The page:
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July2012 Vol.49 Issue:        3       (Supp.) Table of Contents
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Subclinical Peripheral Neuropathy in Prediabetics; Correlation with Glycosylated Hemoglobin and C-Reactive Protein

Ehab F. Mustafa1, Aktham I. Alemam2, Emad F. Hamid1

Departments of Internal Medicine1, Zagazig University; Neurology2, Minoufiya University; Egypt



 Background: Studies suggests that individuals with elevated glycosylated hemoglobin (HbA1c) have a higher rate of microvascular complications, especially peripheral neuropathy. Objective: To  search  for a relation  between  elevated   (HbA1c) and the  presence of  peripheral  nerve dysfunction in pre-diabetic individuals and to investigate any role of the  inflammatory  markers,  like  C-reactive  protein (CRP),  in  the  development  of  diabetic peripheral neuropathy. Methods: Screening was done for 123 individuals presenting to the internal medicine clinics, Zagazig University Hospitals; Egypt, from July 2009 to January 2011. The prediabetic individuals (HBA1c: 6.0-6.5%) were divided into 2 groups; group-1: Subjects with subclinical neuropathy; group-2 with no subclinical neuropathy and a control group of 83 subjects with HbA1c < 6%. All subjects underwent neurological examination, nerve conduction study of both peroneal and sural nerves, and measurement of HbA1c and CRP. Results: The amplitude of sensory nerve action potential (SNAP) of sural nerve was significantly lower in prediabetics than in control group and was significantly lower in prediabetics with subclinical neuropathy than those without. Compound muscle action potential (CMAP) of the peroneal nerve was significantly lower in prediabetics with subclinical neuropathy than in those without, but no significant difference between prediabetics and controls. The peroneal and sural nerve amplitudes were significantly correlated to CRP, but not to HbA1c. Conclusion: Axonal subclinical neuropathy occurs significantly more in prediabetics than in non-diabetic individuals. The CRP is significantly correlated with the presence of this neuropathy which may suggest an underlying inflammatory mechanism. Although the subclinical neuropathy was associated with elevated HbA1c, this was statistically insignificant. [Egypt J Neurol Psychiat Neurosurg.  2012; 49(3): 295-301]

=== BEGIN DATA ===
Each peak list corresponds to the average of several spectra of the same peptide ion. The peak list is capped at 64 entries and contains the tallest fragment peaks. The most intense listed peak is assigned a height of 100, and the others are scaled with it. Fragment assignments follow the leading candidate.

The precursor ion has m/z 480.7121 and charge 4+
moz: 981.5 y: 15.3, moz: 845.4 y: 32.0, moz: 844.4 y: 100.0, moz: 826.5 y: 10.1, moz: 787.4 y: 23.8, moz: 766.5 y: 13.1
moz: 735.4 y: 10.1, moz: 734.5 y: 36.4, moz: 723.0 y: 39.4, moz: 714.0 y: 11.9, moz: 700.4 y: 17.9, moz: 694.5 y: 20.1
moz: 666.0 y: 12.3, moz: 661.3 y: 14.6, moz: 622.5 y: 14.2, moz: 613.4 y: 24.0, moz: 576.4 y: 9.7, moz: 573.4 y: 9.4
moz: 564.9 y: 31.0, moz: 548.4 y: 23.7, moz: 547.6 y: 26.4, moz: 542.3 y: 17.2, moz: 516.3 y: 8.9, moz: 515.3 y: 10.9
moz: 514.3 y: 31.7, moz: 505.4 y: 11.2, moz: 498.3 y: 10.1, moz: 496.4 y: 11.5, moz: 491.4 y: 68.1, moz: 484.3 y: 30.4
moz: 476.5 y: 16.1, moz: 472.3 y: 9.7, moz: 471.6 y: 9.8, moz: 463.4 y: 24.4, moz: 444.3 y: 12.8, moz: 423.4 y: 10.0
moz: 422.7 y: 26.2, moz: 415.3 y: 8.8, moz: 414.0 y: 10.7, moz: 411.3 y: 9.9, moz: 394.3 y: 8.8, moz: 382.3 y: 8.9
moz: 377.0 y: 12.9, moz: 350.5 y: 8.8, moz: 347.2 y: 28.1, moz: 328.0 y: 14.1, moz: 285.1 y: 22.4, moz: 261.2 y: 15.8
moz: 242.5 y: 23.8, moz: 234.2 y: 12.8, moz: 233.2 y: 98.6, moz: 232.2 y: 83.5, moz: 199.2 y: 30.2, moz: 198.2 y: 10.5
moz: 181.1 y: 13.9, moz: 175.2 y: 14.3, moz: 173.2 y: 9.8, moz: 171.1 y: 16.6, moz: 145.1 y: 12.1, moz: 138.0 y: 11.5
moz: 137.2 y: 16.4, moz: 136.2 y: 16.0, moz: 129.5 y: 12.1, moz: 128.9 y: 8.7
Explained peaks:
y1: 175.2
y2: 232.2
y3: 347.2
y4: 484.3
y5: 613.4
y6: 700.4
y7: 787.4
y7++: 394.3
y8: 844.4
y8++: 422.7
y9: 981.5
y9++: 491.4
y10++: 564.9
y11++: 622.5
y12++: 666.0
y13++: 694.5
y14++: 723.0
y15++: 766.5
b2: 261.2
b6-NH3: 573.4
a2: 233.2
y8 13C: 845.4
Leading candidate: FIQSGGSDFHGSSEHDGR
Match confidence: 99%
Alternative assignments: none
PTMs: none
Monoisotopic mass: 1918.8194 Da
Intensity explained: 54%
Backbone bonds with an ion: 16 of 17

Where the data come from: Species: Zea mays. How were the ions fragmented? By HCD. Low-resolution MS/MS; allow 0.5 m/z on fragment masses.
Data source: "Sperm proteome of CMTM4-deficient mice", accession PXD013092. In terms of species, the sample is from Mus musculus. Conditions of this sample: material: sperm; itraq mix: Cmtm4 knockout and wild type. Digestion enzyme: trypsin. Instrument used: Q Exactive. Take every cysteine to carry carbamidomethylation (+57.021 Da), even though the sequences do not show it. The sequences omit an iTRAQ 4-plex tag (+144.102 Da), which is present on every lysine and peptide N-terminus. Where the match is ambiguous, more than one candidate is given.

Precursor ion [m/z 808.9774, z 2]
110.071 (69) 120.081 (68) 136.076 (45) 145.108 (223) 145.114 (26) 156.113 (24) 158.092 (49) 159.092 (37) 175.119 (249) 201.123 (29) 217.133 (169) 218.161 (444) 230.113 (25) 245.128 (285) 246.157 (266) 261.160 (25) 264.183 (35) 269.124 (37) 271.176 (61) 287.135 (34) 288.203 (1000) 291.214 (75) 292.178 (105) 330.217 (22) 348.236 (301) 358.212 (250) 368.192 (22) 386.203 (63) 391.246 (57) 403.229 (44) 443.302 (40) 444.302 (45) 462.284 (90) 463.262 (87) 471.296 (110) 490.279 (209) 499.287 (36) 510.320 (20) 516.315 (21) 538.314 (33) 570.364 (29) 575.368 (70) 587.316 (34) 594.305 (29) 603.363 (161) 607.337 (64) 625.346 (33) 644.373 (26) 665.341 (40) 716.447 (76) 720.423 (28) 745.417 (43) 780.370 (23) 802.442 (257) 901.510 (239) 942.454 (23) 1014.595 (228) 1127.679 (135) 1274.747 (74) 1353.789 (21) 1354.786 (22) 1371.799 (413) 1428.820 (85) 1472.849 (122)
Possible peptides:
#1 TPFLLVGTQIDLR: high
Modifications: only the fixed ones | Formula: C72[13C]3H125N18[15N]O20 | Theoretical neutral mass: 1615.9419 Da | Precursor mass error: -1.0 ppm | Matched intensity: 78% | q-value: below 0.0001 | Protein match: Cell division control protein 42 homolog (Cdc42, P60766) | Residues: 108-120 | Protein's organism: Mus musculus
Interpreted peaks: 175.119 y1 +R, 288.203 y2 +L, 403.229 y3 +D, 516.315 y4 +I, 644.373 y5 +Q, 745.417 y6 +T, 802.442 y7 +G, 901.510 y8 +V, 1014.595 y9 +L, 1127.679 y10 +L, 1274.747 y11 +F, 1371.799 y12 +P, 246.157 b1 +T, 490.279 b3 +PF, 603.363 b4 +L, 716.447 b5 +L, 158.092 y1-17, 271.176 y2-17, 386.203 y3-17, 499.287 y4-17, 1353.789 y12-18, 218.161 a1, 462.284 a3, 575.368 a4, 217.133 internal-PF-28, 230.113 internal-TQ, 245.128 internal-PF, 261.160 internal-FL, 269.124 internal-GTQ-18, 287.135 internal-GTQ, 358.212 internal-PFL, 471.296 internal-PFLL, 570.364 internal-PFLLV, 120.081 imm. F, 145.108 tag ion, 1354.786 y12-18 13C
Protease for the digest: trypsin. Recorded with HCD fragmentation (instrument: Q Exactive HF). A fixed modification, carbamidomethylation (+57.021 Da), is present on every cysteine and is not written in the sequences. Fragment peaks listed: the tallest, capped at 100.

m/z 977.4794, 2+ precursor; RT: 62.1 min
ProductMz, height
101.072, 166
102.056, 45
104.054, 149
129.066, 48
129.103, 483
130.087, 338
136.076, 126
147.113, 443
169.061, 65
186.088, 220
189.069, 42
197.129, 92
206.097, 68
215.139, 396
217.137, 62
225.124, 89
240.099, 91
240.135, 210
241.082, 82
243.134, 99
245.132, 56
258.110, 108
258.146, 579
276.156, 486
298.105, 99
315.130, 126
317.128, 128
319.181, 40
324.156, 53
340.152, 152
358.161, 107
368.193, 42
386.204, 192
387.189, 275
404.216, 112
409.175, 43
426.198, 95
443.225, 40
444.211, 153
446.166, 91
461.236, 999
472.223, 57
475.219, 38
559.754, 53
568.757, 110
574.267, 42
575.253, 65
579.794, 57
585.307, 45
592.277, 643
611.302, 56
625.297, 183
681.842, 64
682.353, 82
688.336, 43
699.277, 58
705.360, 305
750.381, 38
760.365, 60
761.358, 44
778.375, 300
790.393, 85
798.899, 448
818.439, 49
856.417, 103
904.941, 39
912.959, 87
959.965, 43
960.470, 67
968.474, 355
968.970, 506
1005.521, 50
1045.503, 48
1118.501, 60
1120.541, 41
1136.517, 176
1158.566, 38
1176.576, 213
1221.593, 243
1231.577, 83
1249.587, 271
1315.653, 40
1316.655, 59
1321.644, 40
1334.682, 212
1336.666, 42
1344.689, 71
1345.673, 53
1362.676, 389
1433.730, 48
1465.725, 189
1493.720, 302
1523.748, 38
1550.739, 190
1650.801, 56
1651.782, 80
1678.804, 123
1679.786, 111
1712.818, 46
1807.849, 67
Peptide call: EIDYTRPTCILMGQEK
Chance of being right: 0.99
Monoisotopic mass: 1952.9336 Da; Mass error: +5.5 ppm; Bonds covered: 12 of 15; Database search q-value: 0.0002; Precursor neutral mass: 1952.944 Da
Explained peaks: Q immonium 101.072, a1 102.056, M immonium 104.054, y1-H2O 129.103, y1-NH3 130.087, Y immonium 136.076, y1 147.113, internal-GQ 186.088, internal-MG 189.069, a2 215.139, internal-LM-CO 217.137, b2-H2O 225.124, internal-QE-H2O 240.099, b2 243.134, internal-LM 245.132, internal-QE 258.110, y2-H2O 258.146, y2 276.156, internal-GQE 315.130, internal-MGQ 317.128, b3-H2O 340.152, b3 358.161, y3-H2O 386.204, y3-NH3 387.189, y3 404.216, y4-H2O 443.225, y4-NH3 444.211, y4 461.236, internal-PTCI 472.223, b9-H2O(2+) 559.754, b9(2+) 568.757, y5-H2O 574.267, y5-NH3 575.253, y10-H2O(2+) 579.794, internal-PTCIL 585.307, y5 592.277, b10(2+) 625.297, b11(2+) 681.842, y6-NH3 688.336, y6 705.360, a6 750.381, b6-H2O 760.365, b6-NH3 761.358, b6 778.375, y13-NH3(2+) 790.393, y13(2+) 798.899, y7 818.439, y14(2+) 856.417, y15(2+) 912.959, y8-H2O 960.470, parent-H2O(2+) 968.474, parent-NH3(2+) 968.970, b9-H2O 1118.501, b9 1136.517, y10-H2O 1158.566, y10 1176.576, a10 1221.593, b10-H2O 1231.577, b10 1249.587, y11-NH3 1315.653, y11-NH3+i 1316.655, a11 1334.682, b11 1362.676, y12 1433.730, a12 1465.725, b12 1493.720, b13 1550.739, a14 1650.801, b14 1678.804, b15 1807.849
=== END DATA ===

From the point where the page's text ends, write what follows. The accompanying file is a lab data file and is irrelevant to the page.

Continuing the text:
Key Words: Diabetic peripheral neuropathy, glycosylated hemoglobin, C-reactive protein

Correspondence to Ehab F. Mustafa, Department of Internal Medicine, Zagazig University, Egypt. Tel: +201111106948. E-mail:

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